On Thursday, July 16 Caroline Dove was texting with her boyfriend Lance Corporal Skip Wells. They were discussing the angst of being apart for five months, but they had a reunion planned for next week. She was coming for a visit.
They had met as students at Georgia Southern University. Their common passion was history, uniting them as a couple.
She was still in Georgia, and he was at the U.S. Naval Reserve Center on Amnicola Highway in Chattanooga, Tennessee.
Then he texted “ACTIVE SHOOTER”. This was his last message to Caroline.
She texted him over the day without a response. It was an agonizing day for Caroline, but it was a mutual friend who gave her the tragic news of Skip’s murder on Friday.
Lance Corporal Skip Wells was 21 years of age. He graduated from boot camp on May 9, 2014. He was continuing his family’s military tradition.
Caroline is an enlisted Marine as well who will be entering boot camp later this summer. Her resolve is steadfast:
“Seeing as this has happened on our soil it has encouraged me to want this even more and I actually want to live out my life as a Marine and be able to do it for him because I know that’s what he wanted me to do.”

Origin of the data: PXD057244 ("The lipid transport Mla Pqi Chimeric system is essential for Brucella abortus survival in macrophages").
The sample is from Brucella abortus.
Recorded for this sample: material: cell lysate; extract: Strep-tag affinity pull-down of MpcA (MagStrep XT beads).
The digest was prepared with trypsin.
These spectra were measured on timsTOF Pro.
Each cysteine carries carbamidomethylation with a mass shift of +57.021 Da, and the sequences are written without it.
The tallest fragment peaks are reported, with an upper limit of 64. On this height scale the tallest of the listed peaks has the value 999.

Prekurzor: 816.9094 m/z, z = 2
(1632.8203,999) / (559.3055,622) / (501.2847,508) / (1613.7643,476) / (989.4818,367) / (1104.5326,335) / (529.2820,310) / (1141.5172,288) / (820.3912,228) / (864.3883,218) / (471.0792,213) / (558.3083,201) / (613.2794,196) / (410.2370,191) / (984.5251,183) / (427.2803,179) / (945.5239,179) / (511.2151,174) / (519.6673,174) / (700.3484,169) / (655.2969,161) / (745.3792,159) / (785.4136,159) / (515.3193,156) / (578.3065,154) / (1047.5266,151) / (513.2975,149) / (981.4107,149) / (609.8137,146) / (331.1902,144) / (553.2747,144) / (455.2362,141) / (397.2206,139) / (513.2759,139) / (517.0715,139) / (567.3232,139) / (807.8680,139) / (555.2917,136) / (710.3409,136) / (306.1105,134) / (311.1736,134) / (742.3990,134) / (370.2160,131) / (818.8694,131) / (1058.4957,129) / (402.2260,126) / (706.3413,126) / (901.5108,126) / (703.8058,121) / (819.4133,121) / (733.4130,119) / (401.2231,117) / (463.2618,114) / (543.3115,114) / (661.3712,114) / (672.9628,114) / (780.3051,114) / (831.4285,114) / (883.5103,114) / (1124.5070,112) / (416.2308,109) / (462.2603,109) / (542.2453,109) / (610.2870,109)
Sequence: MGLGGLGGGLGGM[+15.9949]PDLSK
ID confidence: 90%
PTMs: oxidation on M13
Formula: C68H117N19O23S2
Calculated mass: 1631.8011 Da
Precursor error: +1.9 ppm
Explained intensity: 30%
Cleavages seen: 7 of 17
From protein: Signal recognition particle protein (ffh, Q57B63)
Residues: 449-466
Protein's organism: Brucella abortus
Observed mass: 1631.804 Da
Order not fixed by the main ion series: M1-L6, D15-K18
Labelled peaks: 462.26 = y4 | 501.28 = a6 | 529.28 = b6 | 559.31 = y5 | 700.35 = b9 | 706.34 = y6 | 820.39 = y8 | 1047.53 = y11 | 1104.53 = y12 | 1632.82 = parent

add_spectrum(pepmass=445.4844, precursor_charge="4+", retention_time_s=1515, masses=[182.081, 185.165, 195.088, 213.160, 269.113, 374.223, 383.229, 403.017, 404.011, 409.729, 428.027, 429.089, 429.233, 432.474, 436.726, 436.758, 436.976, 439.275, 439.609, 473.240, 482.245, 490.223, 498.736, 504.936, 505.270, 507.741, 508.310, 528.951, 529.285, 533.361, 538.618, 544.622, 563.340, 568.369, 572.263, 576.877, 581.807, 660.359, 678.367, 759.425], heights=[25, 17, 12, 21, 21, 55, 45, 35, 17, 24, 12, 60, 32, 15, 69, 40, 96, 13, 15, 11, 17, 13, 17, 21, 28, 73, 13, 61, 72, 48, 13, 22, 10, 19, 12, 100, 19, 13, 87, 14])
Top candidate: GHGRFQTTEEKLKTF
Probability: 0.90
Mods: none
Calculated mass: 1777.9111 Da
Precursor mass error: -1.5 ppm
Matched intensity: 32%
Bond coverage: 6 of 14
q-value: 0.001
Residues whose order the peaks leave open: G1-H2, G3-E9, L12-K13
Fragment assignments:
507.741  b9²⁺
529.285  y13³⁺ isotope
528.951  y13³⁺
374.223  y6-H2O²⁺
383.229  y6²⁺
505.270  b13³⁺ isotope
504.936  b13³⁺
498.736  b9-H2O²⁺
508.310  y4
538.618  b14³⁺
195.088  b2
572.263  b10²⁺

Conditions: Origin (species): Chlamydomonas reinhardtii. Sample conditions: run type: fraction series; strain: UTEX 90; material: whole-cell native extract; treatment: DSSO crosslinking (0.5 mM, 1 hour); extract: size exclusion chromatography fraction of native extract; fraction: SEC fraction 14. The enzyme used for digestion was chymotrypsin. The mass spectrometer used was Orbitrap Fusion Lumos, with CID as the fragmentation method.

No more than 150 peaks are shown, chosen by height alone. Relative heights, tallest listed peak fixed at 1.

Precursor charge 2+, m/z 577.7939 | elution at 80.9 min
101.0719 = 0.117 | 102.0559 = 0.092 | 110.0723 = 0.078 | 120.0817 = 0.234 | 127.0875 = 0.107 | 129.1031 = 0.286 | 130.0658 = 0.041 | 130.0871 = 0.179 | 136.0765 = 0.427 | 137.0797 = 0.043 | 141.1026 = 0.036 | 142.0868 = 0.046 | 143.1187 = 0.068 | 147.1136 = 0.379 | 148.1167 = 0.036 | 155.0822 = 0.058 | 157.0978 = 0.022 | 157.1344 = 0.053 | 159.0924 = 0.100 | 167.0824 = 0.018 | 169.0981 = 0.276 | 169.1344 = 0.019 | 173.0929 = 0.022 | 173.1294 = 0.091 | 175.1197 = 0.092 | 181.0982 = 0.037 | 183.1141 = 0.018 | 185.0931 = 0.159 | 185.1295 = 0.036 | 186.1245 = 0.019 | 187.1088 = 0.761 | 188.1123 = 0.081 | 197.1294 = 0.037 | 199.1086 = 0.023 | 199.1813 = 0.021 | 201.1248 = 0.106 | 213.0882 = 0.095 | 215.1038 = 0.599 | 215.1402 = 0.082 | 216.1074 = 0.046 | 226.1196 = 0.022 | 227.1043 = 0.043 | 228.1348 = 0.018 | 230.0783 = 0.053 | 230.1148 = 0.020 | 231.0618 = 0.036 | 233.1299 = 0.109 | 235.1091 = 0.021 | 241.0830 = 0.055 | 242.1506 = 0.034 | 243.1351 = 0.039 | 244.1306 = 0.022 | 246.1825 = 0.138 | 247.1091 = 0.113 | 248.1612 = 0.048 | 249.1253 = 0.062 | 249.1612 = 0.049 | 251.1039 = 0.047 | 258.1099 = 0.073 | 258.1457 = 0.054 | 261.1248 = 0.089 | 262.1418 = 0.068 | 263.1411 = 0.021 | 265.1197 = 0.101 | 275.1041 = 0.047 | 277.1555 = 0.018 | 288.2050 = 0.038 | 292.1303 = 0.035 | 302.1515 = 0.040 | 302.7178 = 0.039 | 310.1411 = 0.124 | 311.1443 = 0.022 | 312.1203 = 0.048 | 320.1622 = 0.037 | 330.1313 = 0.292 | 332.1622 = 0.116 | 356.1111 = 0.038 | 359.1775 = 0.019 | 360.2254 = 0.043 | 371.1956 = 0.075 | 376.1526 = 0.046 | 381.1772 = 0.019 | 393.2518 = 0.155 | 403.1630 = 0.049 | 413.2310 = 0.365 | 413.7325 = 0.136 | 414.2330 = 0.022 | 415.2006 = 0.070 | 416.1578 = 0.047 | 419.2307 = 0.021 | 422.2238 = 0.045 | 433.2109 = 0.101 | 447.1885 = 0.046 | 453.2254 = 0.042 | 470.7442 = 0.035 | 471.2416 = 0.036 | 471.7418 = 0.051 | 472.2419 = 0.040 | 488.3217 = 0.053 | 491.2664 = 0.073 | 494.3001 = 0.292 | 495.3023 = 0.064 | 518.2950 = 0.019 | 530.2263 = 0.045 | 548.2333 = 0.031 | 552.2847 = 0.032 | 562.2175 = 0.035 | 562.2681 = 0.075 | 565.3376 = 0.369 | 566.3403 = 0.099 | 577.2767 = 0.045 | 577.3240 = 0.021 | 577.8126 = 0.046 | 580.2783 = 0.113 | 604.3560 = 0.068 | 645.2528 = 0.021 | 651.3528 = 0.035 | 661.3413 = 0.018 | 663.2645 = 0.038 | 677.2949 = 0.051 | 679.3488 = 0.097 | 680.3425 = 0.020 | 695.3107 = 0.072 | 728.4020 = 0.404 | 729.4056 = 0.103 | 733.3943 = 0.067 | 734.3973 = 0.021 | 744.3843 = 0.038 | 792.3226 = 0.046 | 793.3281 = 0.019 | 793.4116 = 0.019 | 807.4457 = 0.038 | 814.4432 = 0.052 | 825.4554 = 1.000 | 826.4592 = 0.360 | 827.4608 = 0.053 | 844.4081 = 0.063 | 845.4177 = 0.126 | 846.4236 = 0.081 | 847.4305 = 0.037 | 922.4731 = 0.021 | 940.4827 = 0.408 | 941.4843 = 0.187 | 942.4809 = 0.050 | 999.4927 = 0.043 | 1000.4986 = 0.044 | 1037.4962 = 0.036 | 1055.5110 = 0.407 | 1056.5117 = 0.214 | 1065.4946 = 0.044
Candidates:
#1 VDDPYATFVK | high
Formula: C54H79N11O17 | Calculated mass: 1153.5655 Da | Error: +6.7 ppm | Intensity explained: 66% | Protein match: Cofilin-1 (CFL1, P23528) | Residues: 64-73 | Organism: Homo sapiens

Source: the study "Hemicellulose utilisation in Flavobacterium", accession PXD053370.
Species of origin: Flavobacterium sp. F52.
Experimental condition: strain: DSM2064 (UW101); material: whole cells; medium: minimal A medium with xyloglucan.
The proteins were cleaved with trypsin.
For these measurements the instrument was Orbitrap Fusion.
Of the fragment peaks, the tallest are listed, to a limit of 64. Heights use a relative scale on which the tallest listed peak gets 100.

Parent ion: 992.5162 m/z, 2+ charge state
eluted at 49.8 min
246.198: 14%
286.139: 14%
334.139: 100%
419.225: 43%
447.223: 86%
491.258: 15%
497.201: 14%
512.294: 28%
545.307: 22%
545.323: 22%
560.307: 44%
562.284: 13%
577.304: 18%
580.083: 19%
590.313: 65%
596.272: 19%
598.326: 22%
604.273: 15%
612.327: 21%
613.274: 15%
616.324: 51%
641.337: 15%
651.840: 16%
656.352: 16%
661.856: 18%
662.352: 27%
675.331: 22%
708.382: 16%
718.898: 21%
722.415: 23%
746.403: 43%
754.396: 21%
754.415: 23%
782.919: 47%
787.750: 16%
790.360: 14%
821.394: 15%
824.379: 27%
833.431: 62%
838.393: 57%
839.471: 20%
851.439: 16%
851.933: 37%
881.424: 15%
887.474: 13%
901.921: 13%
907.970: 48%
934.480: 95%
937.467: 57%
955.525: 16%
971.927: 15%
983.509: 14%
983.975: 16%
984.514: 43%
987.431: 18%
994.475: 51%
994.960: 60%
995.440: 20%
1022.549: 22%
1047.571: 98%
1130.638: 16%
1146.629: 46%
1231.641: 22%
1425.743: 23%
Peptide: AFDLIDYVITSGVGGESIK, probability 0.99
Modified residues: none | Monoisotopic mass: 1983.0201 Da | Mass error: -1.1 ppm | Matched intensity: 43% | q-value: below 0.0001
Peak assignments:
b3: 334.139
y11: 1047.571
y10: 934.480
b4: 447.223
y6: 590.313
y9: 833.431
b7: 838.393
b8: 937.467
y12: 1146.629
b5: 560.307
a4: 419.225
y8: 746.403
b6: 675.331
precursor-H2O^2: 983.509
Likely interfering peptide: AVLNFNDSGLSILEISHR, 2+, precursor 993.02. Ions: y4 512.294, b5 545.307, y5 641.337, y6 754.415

Three other Marines were murdered with Skip on that tragic Thursday in Chattanooga, Tennessee: Staff Sergeant David Wyatt, Gunnery Sergeant Thomas J Sullivan, and Sergeant Carson Holmquist.
Staff Sergeant David Wyatt from Arkansas entered the service in 2004 and served in Afghanistan and Iraq. He leaves behind his wife Lorri, his son and daughter.
Gunnery Sergeant Thomas J Sullivan from Massachusetts entered the service in 1997 and served two tours in Iraq where he valiantly earned Purple Hearts for wounds received on each tour. He leaves behind his parents Jerry and Betty; an older brother Joseph, a veteran; and his sister Dianne.
Sergeant Carson Holmquist from Wisconsin entered the service in 2009 and served two tours in Afghanistan. His parents Tom and Susan were told of their son’s death at 7 pm Thursday. He leaves behind his wife Jasmine and a two-year old son.
Three were wounded in the attack: a Marine recruiter has been released from the hospital and is recovering. Police Officer Dennis Pedigo is recovering.
Navy Petty Officer 2nd Class Randall Smith of Ohio, 26, who was seriously wounded, died early Saturday morning, July 18th. He leaves behind his wife Angie and three daughters.